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Engine Timing

Tensioner Troubleshooting Guide

Tensioners, like any other part, don’t last forever, and automotive technicians will be replacing more and more of them.

 

A failed tensioner can cause the belt to break or fly off the drive, resulting in a breakdown. Often the cause is misdiagnosed as a belt problem, when in reality the tensioner should be replaced.

The key symptoms that can indicate tensioner wear are as follows:

1. Appearance/Worn Pulley

  • For steel idlers, paint has worn off the belt tracking area - this is a normal condition and no corrective action is required.
  • Plastic idler pulley appears to be worn on belt tracking area - may be due to extreme environmental wear (i.e., heat, water, stones) and the idler should be replaced.
  • On plastic idlers, pulley is chipped - may be due to stone damage or faulty installation practices. Idler should be replaced if the chip is in the belt tracking area.
  • On steel idlers, pulley has been marred in belt tracking area - may be due to stone damage or faulty installation practices. Idler should be replaced if the deformation is in the belt tracking area.
  • Pulley shows signs of corrosion - may be due to the coating on the pulley having worn off. Idler should be replaced.
  • Idler has excessive wobble (free rock) - may be due to bearing failure, excessive load on pulley, or belt not tracking properly over pulley. Idler should be replaced.

2. Tensioner Appearance

  • Tensioner arm is cracked - may be due to excessive force used in removal, long-term fatigue failure, or tensioner being allowed to snap back into stop position. Tensioner should be replaced.
  • Tensioner vibration during engine idle is excessive - tensioner damper may be worn or accessory may be out of round. Tensioner should be replaced.
  • Grease appears to be leaking out of the bearing - may be due to grease purge, seal degradation or excessive radial internal clearance in bearing. Idler should be replaced.
  • Bearing seal is missing or damaged. Tensioner tilted or misaligned, or gap exists between tensioner arm and base - may be due to worn pulley, environmental damage (i.e., heat, water, stones), or poor tensioner mounting. Idler should be replaced if worn, or if tensioner is damaged, whole tensioner unit should be replaced.

 

3. Loose, Sticking or Seized Tensioner

  • Tensioner does not operate smoothly - bearing surface or damper may be damaged, or spring is broken. Tensioner should be replaced.
  • Pulley is seized and will not rotate freely - bearing may be damaged. Idler should be replaced.
  • Pulley does not rotate smoothly or has a sticky feel to it when spun - radial internal clearance in bearing is too low or bearing fit in pulley is tight. Idler should be replaced.
  • Pulley and bearing have relative motion - bearing is not being constrained in idler pulley. Idler should be replaced.

4. Noise

  • Belt squeal noise - belt worn or stretched to maximum take-up length of system, or tension force not sufficient. Check belt length window. If belt is correct length, replace tensioner.
  • Tensioner clatters or rattles during engine operation - damper is worn, or bearing surfaces within tensioner are worn. Tensioner should be replaced.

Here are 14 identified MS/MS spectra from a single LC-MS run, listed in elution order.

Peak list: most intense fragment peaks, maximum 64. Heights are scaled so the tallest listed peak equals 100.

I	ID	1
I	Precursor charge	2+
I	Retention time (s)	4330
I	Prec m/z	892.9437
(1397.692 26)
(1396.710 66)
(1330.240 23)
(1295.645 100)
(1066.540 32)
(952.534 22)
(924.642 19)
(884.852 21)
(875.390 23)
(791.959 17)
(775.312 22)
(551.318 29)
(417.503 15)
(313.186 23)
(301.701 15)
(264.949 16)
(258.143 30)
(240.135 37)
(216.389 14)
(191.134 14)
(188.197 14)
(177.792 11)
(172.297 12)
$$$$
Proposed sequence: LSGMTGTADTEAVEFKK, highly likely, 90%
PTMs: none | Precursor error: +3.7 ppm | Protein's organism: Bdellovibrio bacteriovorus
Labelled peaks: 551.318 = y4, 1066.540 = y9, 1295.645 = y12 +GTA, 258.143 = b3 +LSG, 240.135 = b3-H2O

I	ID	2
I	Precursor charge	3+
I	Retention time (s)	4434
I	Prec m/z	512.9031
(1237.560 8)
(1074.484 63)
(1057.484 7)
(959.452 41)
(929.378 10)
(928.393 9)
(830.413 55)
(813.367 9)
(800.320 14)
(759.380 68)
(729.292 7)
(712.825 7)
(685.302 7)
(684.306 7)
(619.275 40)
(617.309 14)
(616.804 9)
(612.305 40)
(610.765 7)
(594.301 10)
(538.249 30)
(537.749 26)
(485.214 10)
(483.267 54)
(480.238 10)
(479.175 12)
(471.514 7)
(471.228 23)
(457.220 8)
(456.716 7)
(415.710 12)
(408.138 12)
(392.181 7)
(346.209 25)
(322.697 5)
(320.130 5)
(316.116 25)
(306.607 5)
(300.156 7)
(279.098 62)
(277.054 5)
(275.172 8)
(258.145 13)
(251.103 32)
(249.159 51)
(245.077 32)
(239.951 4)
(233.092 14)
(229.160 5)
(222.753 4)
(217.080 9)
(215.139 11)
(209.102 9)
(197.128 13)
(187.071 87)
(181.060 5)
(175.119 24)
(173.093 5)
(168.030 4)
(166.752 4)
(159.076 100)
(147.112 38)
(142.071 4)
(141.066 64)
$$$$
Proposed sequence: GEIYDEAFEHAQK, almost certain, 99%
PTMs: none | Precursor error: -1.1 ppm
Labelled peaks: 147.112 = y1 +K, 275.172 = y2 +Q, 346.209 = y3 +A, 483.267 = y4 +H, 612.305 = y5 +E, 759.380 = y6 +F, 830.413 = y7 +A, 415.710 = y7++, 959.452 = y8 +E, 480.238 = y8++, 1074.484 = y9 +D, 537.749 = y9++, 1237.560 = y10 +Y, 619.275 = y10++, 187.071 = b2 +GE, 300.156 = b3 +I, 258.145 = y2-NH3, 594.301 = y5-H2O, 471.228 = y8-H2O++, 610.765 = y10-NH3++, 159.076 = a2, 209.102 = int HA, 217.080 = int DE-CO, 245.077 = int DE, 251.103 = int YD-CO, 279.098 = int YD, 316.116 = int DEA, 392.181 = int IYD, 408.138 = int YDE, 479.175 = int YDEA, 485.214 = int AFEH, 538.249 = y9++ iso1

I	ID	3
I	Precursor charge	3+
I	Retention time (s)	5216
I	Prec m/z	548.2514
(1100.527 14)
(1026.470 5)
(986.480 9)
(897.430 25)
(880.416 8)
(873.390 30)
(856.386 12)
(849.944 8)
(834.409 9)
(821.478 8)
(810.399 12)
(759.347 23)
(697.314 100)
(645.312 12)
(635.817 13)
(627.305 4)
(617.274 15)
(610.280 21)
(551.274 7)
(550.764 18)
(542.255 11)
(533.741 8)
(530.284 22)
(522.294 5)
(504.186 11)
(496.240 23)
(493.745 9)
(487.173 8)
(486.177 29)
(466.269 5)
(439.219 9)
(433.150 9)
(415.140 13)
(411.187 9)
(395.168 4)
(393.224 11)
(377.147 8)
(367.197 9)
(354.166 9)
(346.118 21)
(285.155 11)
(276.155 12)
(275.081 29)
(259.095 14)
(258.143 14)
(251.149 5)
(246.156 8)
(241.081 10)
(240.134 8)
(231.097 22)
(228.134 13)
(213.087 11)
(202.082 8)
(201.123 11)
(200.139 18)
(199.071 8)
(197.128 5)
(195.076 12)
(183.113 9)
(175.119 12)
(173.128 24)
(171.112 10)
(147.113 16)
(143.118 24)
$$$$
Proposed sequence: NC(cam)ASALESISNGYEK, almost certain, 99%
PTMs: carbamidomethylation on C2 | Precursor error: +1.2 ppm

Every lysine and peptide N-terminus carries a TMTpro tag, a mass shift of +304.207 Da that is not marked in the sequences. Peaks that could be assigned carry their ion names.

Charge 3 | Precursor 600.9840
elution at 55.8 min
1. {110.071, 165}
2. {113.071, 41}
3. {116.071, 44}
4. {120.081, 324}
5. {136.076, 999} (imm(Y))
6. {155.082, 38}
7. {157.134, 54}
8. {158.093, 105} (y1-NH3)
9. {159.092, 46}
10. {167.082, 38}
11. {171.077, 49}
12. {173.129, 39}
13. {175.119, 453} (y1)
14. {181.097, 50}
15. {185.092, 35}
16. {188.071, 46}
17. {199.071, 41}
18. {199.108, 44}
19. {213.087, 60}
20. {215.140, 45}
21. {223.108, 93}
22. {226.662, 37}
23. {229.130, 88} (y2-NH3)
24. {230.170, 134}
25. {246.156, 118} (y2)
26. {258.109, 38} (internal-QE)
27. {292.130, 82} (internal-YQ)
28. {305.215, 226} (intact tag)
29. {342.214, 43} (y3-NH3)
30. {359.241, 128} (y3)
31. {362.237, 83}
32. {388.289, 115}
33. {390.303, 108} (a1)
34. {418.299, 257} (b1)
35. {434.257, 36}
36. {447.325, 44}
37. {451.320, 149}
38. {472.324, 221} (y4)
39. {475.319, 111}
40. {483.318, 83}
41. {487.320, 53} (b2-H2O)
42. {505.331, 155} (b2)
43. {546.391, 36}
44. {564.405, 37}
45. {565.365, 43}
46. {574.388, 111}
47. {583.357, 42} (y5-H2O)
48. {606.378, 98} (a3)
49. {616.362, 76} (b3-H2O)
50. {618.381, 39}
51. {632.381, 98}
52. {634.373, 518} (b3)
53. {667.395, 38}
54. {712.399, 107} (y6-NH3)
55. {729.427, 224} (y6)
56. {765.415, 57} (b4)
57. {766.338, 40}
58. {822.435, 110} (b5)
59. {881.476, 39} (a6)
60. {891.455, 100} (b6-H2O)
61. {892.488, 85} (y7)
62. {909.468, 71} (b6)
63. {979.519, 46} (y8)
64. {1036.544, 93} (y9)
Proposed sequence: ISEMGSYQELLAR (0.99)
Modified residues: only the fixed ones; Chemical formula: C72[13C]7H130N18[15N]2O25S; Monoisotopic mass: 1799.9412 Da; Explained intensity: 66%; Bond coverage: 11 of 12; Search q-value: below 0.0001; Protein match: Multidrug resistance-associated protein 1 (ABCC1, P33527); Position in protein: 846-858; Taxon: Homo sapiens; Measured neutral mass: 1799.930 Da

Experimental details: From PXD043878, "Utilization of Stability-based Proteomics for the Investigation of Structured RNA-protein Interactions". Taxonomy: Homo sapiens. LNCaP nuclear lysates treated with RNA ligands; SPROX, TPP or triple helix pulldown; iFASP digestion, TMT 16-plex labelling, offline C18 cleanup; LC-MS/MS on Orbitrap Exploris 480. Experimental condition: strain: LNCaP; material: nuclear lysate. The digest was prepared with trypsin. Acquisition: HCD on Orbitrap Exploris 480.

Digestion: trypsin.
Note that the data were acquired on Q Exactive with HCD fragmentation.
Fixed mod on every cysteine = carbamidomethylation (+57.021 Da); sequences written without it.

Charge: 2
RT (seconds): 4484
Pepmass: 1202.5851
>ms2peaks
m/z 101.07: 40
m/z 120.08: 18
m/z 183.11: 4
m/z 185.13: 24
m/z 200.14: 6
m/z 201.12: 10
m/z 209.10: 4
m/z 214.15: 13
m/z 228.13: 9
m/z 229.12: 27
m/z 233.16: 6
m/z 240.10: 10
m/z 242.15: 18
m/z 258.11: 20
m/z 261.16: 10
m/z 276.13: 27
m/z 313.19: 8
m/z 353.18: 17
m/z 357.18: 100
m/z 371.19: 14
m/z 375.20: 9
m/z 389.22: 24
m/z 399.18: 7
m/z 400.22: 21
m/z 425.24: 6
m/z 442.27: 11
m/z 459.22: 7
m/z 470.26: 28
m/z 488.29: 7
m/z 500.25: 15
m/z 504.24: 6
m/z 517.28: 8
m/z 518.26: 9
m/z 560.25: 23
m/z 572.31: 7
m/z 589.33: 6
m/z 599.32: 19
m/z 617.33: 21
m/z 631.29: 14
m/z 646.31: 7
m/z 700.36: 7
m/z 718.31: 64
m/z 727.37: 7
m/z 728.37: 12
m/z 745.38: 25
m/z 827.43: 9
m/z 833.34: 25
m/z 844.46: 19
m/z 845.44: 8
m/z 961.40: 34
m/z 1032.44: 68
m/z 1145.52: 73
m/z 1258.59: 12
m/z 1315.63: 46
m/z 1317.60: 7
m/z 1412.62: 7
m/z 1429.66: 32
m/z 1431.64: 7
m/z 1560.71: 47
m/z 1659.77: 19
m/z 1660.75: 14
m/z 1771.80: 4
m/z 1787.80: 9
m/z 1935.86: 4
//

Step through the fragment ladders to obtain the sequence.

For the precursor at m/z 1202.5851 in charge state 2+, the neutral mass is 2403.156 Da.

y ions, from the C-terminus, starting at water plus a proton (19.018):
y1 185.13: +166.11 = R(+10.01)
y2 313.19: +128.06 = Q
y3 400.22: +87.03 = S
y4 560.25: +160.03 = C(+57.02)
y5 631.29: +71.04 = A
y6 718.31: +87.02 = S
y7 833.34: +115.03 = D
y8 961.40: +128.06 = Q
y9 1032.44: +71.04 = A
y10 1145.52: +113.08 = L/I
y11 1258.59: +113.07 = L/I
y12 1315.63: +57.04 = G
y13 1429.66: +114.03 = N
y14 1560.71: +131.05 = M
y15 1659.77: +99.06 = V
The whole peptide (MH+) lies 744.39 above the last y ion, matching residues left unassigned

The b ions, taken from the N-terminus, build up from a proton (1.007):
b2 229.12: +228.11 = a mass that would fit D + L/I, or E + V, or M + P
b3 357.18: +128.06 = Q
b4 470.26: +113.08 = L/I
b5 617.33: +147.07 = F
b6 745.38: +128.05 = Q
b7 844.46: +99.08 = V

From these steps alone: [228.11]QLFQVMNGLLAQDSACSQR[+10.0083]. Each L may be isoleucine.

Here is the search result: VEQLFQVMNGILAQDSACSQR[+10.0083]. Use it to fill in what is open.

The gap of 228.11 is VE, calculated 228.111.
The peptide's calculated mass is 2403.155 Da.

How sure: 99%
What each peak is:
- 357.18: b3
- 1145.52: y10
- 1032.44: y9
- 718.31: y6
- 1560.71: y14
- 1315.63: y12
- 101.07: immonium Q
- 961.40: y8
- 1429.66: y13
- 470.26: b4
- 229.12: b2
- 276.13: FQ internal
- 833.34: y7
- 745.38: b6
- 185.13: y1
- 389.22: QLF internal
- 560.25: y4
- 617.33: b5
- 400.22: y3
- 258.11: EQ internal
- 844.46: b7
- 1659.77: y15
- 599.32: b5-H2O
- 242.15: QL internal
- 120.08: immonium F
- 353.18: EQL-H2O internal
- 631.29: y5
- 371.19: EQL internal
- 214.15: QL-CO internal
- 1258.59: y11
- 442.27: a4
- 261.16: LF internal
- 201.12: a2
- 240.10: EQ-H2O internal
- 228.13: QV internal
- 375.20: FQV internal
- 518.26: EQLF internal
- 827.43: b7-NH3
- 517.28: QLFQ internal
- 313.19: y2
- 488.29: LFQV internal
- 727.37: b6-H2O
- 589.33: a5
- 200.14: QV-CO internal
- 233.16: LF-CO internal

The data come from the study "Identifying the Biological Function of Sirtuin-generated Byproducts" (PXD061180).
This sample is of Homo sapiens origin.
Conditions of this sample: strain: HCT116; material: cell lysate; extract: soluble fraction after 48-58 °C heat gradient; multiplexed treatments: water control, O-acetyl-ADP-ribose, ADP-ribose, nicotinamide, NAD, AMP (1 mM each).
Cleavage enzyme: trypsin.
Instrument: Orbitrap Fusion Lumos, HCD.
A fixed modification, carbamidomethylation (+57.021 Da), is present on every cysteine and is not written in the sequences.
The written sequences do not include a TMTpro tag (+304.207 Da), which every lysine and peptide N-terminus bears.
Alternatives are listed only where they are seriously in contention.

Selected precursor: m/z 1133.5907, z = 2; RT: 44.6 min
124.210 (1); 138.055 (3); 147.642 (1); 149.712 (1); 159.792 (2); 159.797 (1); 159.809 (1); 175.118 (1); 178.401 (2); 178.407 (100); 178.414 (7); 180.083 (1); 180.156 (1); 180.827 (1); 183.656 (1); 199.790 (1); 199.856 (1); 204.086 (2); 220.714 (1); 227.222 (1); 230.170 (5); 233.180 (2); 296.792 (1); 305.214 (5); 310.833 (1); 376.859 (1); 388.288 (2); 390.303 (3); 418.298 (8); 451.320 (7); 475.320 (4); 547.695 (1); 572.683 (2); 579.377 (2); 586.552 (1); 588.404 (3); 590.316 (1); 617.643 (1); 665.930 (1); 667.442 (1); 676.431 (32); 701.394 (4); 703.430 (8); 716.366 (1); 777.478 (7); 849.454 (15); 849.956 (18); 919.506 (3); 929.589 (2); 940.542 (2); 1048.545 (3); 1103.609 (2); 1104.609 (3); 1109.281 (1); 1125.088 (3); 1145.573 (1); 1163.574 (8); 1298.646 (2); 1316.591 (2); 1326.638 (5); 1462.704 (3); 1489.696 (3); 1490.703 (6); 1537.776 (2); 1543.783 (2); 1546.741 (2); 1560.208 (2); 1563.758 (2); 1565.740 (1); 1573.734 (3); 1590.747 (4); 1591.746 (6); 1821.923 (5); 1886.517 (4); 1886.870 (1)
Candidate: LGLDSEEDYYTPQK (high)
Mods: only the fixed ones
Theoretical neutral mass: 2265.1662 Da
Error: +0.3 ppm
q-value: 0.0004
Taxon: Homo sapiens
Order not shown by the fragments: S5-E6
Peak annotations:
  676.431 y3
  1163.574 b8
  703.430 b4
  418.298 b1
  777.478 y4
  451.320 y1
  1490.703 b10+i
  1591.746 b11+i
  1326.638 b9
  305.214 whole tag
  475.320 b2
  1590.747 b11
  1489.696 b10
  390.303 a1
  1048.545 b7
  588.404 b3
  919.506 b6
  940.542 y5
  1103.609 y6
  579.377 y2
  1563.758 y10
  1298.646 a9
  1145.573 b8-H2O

•      Belt chirping due to system misalignment - pulley or tensioner are worn, cracks in tensioner base or arm, or mounting bolts loose. Replace worn or cracked tensioner. Tighten loose bolts to vehicle manufacturer’s specifications. Check entire system for misalignment.
  • Pulley makes a high-pitched whine or hooting noise after the engine is started. Noise lasts up to three minutes - may be due to worn bearing, or bearing fit to pulley is incorrect. Idler should be replaced.
  • Pulley exhibits noise during normal operation - bearing is not functioning properly. An idler pulley is normally very quiet. Idler should be replaced.
  • Pulley and bearing assembly rattle when shaken - bearing cage is broken, balls in bearing are loose, or no lubricant in bearing. Idler should be replaced.

5. Bearing Noises/Bearing Hoot

  • Continuous hissing and grinding noise that gets louder as engine RPM increases - no bearing lubricant. Use an automotive stethoscope to locate the source of the noise. Turn engine off and hand spin pulley. If it’s hard to turn, feels rough or rattles, replace pulley assembly.
  • Continuous growling noise that changes to a whine as engine RPM increases - a bearing is about to fail, excessive idler pulley wobble, or contamination of other fluids into pulley seal has occured. Visually inspect bearing in question for signs of heat “bluing” of metal or grease purge. Check for bracket movement due to loose or misaligned fasteners. Check for proper belt mounting.
  • Hoot noise that occurs at low temperature (below -20° F) - may be due to insufficient or improper bearing grease. If belt has glazing, cracks or other visible defects, replace belt.

6. Belt Tracking

  • Belt does not track properly on idler belt tracking surface - bearing is not fixed to the correct depth in pulley, belt tracking surface is not square to bearing mounting surface, or pulley tracking surface is tapered (NB: crowning or bowing of belt tracking surface is sometimes intentional). Idler should be replaced if faulty.

 

 

 

 

 

 

 

Summary

When diagnosing belt drive faults and failures, it is essential to check all components in the belt drive system, including tensioners for signs of wear and damage. By checking all components and replacing them where necessary, the belt drive will function more smoothly and over a longer lifetime. When replacing components it is strongly recommended to use OE equivalent parts such as those supplied by Gates, to ensure optimum quality and lifetime.

 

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